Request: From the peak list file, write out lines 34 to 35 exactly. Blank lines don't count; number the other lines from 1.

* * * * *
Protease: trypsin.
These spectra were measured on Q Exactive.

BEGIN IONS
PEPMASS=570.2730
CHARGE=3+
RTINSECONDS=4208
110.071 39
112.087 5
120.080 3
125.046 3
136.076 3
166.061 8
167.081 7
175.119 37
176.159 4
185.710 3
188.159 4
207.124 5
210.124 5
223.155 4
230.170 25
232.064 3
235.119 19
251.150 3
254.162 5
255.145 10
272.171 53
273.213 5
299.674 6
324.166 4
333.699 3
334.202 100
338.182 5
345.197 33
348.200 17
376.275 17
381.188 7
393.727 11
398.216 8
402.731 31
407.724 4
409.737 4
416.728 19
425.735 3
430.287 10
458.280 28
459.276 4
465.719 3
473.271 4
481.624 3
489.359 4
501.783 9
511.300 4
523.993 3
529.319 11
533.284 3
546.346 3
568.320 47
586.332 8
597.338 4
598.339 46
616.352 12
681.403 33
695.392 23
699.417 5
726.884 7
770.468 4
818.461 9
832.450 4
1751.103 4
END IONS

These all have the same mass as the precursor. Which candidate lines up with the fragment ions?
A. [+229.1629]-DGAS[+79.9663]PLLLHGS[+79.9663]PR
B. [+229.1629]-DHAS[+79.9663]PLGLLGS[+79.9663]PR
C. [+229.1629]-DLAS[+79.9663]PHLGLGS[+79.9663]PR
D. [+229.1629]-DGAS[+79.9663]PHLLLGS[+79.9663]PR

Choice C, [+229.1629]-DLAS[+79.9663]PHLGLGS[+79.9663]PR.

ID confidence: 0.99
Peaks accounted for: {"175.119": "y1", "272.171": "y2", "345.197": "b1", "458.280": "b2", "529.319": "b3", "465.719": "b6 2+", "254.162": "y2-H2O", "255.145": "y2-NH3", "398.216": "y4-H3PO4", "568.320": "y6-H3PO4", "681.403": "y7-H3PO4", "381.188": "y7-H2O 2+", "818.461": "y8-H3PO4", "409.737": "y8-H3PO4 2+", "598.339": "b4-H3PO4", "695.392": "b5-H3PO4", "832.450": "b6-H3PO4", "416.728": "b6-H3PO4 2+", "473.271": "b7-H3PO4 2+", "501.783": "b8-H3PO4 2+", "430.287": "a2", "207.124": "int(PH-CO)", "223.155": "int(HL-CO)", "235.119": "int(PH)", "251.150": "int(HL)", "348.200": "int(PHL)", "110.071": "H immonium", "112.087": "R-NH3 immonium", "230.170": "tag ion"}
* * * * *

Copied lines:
345.197 33
348.200 17